New Zealand has the worst rate of family and intimate-partner violence in the world. Eighty per cent of incidents go unreported — so what we know of family violence in our community is barely the tip of the iceberg. Today is part four of We’re Better Than This, a week-long series on family violence. Our aim is to raise awareness, to educate, to give an insight into the victims and perpetrators. We want to encourage victims to have the strength to speak out, and abusers the courage to change their behaviour.

Key Points:

• Today we are telling the story of real victims. Some of this content may be confronting, graphic and upsetting. Please take care. At 18-years-old the last thing you want to think about when you get your first serious boyfriend is about domestic abuse. "That can't happen when you're just 18 can it?" is what I would always tell myself. Domestic abuse was between older partners, people who had drinking issues and drug problems - not to me. Surely it wouldn't happen to me. It did. My perception of domestic abuse has changed dramatically. No longer do I think that domestic abuse is only limited to certain people. It can happen to anyone at any stage of their life.

Watching my mum spend over ten years with an extremely abusive partner who would get very physical with her and us kids made me think that domestic abuse was only abuse if it was physical. Yet for me, after two years of being in the same relationship, it never registered that this was abuse until about a year and a half in; because he never hit me.
Domestic abuse is not limited to punching, kicking, biting or slapping. It's not limited to being physical.
For me it was the arguments that would last all night long because he wouldn't let me go to sleep. It was the fact that if I wanted to have a shower I couldn't do it unless he showered with me - if that's what he decided. It was having my phone taken off me so I couldn't call for help. It was getting in my face and calling me horrible names, being threatened constantly and told I was good for nothing. It was having water poured over me whilst I lay on the bathroom floor having a panic attack.
It was being trapped inside a room for hours, sometimes days, not being able to go outside or even use the bathroom.
It was having the sheets ripped off the bed and being made to sleep on the floor, having all the lights turned on after you had fallen asleep, being poked and prodded until you woke up. It was having my car keys taken off me so I couldn't get to university that day. It was having my phone and computer history constantly checked and being accused of cheating. It was being blocked in a doorway for hours or refusing to leave me alone. It was pinning me onto a bed and sitting on top of me, threatening to spit in my face.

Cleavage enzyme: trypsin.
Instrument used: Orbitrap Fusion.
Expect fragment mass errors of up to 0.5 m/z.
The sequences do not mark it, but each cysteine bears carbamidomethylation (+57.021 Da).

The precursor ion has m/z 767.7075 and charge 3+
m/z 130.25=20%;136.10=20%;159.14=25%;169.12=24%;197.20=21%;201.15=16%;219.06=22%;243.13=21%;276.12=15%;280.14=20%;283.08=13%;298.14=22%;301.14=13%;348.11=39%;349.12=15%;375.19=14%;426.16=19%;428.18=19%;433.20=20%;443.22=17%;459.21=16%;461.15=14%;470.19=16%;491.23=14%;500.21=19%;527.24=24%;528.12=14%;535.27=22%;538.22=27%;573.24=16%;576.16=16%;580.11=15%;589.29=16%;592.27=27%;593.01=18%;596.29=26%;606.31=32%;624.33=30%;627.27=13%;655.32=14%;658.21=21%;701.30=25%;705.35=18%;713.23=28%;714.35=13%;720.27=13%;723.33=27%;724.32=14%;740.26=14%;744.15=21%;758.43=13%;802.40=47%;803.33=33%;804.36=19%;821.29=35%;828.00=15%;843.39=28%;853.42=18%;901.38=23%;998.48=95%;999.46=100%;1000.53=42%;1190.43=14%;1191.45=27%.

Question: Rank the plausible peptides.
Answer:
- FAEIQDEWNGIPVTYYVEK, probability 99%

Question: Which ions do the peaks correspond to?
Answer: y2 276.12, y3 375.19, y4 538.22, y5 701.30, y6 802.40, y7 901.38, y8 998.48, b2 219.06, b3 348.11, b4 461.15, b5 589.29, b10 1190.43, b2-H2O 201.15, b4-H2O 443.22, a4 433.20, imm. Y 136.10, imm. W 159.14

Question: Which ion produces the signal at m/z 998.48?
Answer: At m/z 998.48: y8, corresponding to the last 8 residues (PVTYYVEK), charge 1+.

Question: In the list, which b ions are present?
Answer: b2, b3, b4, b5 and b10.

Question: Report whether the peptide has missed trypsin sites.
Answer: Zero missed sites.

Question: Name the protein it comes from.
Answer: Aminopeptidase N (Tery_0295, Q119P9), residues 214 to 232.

It was threatening to break my legs.
It was being threatened to get other people to 'sort me out.' It was driving around the streets wildly, screaming at me, not allowing me to get out of the car. It was a punishment for me acting badly. It was what I deserved. It was how I made him treat me. It was always my fault... No.
I never asked to be treated like that. I never deserved that.
It took multiple times of me leaving and then coming back, many lost friends, many calls to the police and a lot of hurt family members who could see what he was like before I left. My story thankfully has a happy ending. I have been living alone for the past three months and graduate from university soon. I am focusing on studying and learning to grow as a person on my own. For years I thought that I wouldn't be happy unless I had a partner beside me. But even when I did, I was miserable. I was diagnosed with depression and an anxiety disorder. I was depressed to the point where I was hospitalised twice in the time I was with him due to trying to commit suicide. My confidence has never faded throughout though, and I am lucky for that. I am twenty years old now and am slowly getting my happiness back and I don't need a boyfriend to do it for me.
Don't ever think that just because your partner doesn't hit you that it is not abuse. It is abuse.
It is a horrible kind of abuse too, that cuts you to the core and bruises you all over but shows no trace of it. It's a silent and deadly kind of abuse that not many people can see. You do not deserve to be treated like that.
You deserve so much better.

If you're in danger NOW:

• Phone the police on 111 or ask neighbours of friends to ring for you • Run outside and head for where there are other people • Scream for help so that your neighbours can hear you • Take the children with you • Don't stop to get anything else • If you are being abused, remember it's not your fault. Violence is never okay

Where to go for help or more information:

• Women's Refuge: Free national crisisline operates 24/7 - 0800 REFUGE or 0800 733 843 • Shine, free national helpline 9am- 11pm every day - 0508 744 633 • It's Not Ok: Information line 0800 456 450 • Shakti: Providing specialist cultural services for African, Asian and Middle Eastern women and their children. Crisisline 24/7 0800 742 584 • Ministry of Justice: • National Network of Stopping Violence: • White Ribbon: Aiming to eliminate men's violence towards women, focusing this year on sexual violence and the issue of consent.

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Take a stand - NZ is #BetterThanThis

New Zealand has the worst rate of family violence in the developed world. One in three women will be subjected to physical or sexual violence from a partner at some point in their lives. Take a stand. Change your social media profile picture to demand that we are better than this. Right-click on this image below (or press and hold on your mobile device) to save, then upload to your social profiles. Or you can download the image here.